JS Business Solutions Blog
Battery Innovation to Fuel a More Mobile World
In today's technology dependent world, smartphones play a critical role. How much do you really know about these devices? Sure, the devices haven’t changed a whole lot in the past decade, but what has changed? Today, we take a look at how smartphone batteries have evolved, and what we will see in the future.
Cell Phone Batteries
When someone mentions “cell phone,” it’s almost easy to forget that there was a time before smartphones. These cellular devices have been around for the past 35 years or so, so what was powering them then? In the 1980s and early 1990s, cell phones were powered by nickel-cadmium (NiCD) batteries. These bulky, heavy batteries really didn’t last long. They also degraded quickly, especially if you didn’t first drain the battery of its charge before recharging. Looking back, we tend to question what we were doing at the time. However, all of this technology was revolutionary.
The next biggest change in cell phone technology came to us in the late 1990s, as the cell phone market began to expand. As demand increased, the need for a new battery technology followed. Manufacturers began creating nickel-metal hydride (NiMH) batteries. This material was much lighter, took less time to recharge, and while it still suffered from degradation, it wasn’t nearly quick.
The devices that the majority of us know and love -- smartphones. What’s powering them? Well, at first it was the same NiMH batteries we mentioned before. They typically were a removable component which could be quickly replaced once the battery finally degraded. However, now these devices typically have an enclosed case where the battery isn’t able to be swapped without a technician opening them up. Why is that? The answer is lithium-ion batteries. Unlike NiMH batteries, these batteries degrade on an almost immeasurable scale. They last much longer, are lighter, and are even faster to charge. With all these pros, lithium-ion batteries come with a price -- literally. This price jump can be seen in devices used nowadays.
Recently, innovations have created a new type of battery -- lithium-poly ion (Li-Poly). While these Li-Poly batteries are not only safer, but are capable of a higher energy density, costs are much too high for manufacturers to commit to Li-Poly in anything but flagship devices.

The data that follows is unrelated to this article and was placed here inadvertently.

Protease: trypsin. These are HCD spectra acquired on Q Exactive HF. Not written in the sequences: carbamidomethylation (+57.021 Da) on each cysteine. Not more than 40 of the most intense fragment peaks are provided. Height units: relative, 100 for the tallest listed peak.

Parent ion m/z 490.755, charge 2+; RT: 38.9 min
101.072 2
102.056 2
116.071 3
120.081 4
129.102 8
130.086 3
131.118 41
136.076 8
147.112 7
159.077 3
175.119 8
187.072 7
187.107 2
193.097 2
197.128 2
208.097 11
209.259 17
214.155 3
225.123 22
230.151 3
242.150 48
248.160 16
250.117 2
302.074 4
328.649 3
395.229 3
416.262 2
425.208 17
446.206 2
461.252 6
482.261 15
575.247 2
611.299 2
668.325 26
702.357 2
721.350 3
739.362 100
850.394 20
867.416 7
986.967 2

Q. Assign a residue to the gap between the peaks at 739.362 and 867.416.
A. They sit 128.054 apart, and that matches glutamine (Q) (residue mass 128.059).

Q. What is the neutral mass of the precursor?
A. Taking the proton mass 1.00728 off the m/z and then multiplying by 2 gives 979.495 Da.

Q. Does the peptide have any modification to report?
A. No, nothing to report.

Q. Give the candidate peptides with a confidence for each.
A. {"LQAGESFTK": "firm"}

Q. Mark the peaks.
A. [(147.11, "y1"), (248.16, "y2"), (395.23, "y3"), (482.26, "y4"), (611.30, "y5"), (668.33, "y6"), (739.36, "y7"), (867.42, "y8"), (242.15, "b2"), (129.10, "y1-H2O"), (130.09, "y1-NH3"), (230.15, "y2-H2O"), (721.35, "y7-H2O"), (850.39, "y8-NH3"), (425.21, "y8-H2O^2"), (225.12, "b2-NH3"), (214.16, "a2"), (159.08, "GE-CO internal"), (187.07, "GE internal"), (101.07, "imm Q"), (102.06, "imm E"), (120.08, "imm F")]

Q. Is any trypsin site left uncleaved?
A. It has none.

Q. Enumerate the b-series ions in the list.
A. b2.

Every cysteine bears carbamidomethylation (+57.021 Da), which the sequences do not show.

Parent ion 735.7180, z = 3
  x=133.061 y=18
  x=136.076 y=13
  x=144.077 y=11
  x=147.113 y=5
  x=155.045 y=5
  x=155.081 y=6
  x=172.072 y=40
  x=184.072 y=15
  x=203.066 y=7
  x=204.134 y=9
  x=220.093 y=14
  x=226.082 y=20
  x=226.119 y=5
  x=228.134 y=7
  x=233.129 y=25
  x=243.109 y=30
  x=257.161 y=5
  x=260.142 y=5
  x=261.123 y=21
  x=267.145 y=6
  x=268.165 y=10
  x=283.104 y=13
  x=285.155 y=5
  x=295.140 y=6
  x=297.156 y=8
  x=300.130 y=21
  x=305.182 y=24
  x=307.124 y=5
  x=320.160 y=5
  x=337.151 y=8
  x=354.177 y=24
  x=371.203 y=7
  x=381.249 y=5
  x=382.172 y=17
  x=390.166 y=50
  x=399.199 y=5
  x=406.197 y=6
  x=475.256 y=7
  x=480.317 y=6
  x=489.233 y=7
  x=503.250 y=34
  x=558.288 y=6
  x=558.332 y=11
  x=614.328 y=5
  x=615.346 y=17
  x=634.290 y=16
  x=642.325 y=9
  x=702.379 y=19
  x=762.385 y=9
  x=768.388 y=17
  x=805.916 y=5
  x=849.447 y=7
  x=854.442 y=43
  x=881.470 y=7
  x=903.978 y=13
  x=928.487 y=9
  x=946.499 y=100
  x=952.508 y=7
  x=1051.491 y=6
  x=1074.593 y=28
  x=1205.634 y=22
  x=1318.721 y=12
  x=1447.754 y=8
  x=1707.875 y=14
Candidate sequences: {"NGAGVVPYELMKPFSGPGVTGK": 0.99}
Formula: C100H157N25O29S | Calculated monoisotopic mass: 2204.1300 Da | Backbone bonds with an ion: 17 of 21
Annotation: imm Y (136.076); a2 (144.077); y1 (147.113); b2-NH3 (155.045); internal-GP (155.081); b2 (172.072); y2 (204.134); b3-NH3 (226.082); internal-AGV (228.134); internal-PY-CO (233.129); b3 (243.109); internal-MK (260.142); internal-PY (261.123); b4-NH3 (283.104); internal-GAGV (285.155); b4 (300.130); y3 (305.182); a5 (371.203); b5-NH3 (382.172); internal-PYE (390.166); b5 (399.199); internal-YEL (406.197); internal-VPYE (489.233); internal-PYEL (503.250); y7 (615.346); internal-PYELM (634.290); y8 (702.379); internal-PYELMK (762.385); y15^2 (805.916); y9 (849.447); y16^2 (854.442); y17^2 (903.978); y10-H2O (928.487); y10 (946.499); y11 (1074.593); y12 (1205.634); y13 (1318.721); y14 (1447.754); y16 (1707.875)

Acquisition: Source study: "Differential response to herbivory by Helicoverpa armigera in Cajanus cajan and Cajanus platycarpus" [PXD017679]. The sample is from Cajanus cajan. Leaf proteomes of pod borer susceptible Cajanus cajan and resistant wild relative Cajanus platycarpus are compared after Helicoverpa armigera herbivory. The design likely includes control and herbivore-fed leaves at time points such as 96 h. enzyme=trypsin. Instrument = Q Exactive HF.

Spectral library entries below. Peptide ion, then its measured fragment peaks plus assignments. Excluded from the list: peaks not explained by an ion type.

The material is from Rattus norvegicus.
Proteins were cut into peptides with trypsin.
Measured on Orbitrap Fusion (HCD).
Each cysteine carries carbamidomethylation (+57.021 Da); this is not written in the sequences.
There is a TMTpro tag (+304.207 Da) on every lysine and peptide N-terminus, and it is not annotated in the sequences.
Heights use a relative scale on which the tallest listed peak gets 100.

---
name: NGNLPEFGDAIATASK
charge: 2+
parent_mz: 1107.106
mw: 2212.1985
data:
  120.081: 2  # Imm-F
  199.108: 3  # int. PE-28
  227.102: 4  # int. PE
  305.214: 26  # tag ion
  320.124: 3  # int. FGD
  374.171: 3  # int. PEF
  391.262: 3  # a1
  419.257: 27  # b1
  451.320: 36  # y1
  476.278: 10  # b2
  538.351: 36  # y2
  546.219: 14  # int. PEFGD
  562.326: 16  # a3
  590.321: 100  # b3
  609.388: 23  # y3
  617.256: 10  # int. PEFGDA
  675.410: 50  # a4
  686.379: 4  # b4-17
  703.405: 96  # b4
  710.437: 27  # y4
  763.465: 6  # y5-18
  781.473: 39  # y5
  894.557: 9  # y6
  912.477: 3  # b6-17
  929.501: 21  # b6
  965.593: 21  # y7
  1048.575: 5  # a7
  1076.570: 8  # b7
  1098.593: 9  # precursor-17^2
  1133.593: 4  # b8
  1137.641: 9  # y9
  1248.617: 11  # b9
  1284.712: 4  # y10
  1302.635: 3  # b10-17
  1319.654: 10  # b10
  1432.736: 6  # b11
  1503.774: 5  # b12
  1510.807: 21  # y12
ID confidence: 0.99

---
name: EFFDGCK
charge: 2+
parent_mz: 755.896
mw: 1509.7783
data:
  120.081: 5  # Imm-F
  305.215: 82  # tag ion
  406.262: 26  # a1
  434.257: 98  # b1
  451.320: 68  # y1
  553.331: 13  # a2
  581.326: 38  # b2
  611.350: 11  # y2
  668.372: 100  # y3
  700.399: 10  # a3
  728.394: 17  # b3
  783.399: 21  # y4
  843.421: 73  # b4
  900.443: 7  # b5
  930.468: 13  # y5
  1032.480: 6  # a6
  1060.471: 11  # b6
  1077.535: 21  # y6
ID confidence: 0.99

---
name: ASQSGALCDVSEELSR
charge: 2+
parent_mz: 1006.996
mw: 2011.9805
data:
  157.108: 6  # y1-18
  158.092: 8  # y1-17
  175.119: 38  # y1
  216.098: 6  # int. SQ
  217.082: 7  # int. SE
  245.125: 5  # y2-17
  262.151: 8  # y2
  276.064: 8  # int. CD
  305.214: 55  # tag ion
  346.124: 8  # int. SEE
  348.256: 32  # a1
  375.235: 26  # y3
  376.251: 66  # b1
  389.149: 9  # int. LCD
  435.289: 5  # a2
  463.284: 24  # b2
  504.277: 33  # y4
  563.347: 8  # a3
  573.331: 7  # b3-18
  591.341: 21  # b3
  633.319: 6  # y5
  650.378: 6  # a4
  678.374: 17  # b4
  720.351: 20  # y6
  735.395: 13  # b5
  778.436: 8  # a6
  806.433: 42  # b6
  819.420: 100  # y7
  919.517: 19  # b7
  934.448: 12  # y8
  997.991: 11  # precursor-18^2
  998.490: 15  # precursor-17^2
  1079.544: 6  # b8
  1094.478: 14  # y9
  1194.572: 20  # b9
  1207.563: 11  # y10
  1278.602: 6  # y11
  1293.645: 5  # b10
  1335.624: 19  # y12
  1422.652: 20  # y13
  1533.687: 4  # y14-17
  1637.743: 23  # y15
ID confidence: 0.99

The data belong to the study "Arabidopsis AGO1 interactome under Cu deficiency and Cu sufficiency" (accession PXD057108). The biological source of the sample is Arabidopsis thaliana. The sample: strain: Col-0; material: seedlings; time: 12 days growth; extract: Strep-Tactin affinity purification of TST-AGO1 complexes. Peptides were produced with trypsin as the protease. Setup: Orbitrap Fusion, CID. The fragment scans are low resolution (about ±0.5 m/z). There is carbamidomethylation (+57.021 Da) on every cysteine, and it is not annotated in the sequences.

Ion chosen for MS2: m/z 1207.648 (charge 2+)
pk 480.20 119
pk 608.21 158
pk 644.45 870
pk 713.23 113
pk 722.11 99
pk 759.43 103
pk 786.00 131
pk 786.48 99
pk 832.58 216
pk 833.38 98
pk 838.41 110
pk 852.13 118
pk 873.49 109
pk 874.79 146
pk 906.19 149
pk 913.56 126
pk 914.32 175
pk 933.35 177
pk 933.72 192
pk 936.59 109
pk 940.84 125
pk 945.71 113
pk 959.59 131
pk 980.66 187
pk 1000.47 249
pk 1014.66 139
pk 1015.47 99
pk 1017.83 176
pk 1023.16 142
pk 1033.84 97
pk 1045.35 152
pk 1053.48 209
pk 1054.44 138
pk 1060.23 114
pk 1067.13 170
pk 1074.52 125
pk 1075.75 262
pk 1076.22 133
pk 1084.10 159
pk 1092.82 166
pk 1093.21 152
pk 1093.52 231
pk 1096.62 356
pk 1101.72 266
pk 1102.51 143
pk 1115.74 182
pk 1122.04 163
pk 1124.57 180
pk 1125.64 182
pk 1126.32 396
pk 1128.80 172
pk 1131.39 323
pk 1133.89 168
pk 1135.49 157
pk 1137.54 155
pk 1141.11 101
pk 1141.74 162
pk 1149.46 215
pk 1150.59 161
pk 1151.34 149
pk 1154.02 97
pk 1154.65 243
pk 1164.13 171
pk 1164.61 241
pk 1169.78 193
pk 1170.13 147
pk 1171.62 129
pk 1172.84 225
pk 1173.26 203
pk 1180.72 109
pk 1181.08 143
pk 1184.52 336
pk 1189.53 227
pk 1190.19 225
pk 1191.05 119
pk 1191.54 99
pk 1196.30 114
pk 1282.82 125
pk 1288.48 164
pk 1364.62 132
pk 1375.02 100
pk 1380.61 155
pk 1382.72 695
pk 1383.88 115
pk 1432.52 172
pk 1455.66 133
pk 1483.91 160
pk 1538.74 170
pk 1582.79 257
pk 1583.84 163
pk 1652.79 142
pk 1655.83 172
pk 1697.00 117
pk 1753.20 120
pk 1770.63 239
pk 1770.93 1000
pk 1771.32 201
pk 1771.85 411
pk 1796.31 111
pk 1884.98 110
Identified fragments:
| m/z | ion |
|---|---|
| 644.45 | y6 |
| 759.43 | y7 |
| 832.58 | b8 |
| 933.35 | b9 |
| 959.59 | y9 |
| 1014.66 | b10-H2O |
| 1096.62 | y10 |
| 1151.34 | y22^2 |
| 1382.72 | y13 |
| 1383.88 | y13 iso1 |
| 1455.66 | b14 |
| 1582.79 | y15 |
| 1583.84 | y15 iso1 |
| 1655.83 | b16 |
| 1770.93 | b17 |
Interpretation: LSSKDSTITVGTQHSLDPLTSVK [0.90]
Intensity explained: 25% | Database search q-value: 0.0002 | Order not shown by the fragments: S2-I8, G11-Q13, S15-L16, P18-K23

With so much changing, and so quickly, there tends to be misinformation within the community regarding cellular device batteries. JS Business Solutions would like to provide accurate information in order to benefit not only your everyday practices -- but your device as well. Here are common battery practices, as well as a few myths, and the truth behind them:
- Myth: You should let your batteries drain to zero before recharging. This was true a decade or two ago, but modern smartphone and laptop batteries don’t need this.
- Myth: Overcharging your batteries will ruin them. Again, this is only the case for much older devices. Today, modern smartphones and laptops have a failsafe to prevent overcharging. There is one caveat, on some smartphones, the act of charging produces excess heat. When charging for a long time, this heat can build up. You’ll always want to give your device room to breathe when charging, and avoid charging a device while it’s tucked into bed with you.
- Best Practice: Never Throw Away Batteries. Like most modern technology, batteries contain a lot of dangerous elements that shouldn’t go into landfills. It’s best to recycle them. Depending on the type of devices you are recycling, we can help you. Reach out to us at (781) 715-1900 to have that discussion.
- Best Practice: Check Your Power Saving Settings. If your battery on your laptop or smartphone seems to drain too fast for you, your device should have some options to get more out of your battery. For example, reducing the screen brightness, changing how long your screen is on, etc. Some applications will chew up battery faster than others too.
Mobile devices would not be mobile at all if it weren’t for the development of batteries. We would still be tethered via a power cord. If you would like to capitalize on the ability to be mobile and improve your business’ productivity, call us today. Our experts would be glad to help you procure the resources necessary to make secure mobility possible. Reach out to us at (781) 715-1900.